@AC - Yeah, I wish basic contract law was taught in schools. It's the equivalent of "Know your rights". There's so much that people should really have a chance of understanding (contract law, banking, bias, the 'real' value of things) that I wish it became a lesson in schools for 16 year olds.

Far more useful than some things taught at that age.

Contracts cannot absolve companies from their statutory obligations and cannot oblige an illegal act. It's amazing how many people thing otherwise.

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Google, Facebook toss cash into LA-to-Hong Kong sub cable corp

Don Dumb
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Genuine Question

How does an undersea cable deal with the fact that the ocean floor in question has a tendency to shrink in quite violent steps? (Especially around the Bay Area)

Similarly how does an Atlantic Cable cope with the seafloor getting wider in the middle?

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Boost Ofcom's powers and fix mobile market woes, Three and TalkTalk tell MPs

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Mushroom

Stronger Regulation?

Yes, a stronger ICO would be just what is needed, a £500k max fine simply isn't enough.

Oh, sorry Dido, you say "not stronger in *that* area of regulation" - Shurely Shome mistake.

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TalkTalk gets record £400k slap-slap from Brit watchdog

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@Charlie Clark - I don't disagree. I just wouldn't want this to be blamed on the ICO itself so much as the people who gave it its mandate.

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@Queeg "Not enough 0's"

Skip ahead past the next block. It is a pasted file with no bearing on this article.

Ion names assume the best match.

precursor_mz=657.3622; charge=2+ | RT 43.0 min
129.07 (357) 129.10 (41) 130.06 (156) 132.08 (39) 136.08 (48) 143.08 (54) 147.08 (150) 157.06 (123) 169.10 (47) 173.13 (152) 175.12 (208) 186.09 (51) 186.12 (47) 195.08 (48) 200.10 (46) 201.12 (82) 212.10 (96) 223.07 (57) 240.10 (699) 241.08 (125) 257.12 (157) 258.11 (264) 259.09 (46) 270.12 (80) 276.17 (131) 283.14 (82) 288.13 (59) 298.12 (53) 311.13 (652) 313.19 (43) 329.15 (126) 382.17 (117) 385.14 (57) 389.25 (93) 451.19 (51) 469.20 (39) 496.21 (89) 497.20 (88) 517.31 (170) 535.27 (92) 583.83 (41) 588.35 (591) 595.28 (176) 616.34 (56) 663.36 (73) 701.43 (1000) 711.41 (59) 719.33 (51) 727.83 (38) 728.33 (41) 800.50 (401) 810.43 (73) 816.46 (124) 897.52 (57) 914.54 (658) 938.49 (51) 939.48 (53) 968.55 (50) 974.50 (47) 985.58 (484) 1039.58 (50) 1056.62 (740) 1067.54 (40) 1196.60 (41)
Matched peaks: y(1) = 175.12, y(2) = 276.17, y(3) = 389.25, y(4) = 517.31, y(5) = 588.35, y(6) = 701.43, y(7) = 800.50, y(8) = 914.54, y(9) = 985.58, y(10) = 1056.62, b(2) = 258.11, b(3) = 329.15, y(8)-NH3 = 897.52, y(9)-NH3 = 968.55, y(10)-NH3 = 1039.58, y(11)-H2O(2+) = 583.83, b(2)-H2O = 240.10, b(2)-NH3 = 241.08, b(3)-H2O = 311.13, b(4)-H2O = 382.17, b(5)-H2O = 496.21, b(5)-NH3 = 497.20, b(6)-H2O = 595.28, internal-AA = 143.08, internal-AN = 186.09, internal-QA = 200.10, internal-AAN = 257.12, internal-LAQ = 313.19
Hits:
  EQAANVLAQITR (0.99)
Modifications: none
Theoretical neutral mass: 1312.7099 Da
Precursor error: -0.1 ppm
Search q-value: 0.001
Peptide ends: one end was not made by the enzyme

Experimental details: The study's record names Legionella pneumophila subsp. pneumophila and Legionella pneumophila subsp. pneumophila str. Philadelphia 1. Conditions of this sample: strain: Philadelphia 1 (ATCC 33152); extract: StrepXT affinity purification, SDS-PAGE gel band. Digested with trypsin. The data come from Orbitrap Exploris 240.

It had the most 0s the authority could hand out. According to the Beeb, the maximum fine is £500,000.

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Oops: Carphone burps up new Google phone details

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Coat

Re: Never had a Nexus

@Danny 14 - I sit corrected. The official specs do not say an SD card is included. Shows how much you can believe from a shop's spec list. At least there is a 128GB option I guess.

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Microsoft disbands Band band – and there'll be no version 3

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Re: Great marketing

@FuzzyWuzzys - Not sure why the downvotes, I hadn't heard of 'Band' either.

Stellar marketing job there MS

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Ludicrous Patent of the Week: Rectangles on a computer screen

Don Dumb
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Re: Software patents, the gift that keeps on giving!

@Mephistro - "Patenting code, patenting numbers, patenting basic geometric shapes."

None of which has happened here as this is a Design Patent A.K.A. a 'Registered Design'. It is purely a specific design. It still may be really f***ing stupid but it is not a Patent.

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Don Dumb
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Re: I'm all for patents...

@AC - "Patents are supposed to allow innovation by providing a monopoly on the invention for a limited time."

This. Is. A. Design Patent.

As others have had to point out below this is a 'Design Patent', which here in the UK we call (IMHO much more helpfully) a 'Registered Design'. The US patent system is abysmal but if we are going to criticise it we really need to understand what Patents are, and are not, before we wade in. This seems to be part of the reason that things haven't been fixed, few know the difference between Copyright and Patent, before we throw in pesky things like Registered Designs or Trademarks.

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Ladies in tech, have you considered not letting us know you're female?

Don Dumb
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@tfewster - "I truly believe I'm colour and gender blind"

I suggest you submit yourself to academic studies on unconscious bias, you might not have any but it's much more likely that you are just not aware that you do (the clue is the 'un' in unconscious). The results of the studies may interest you.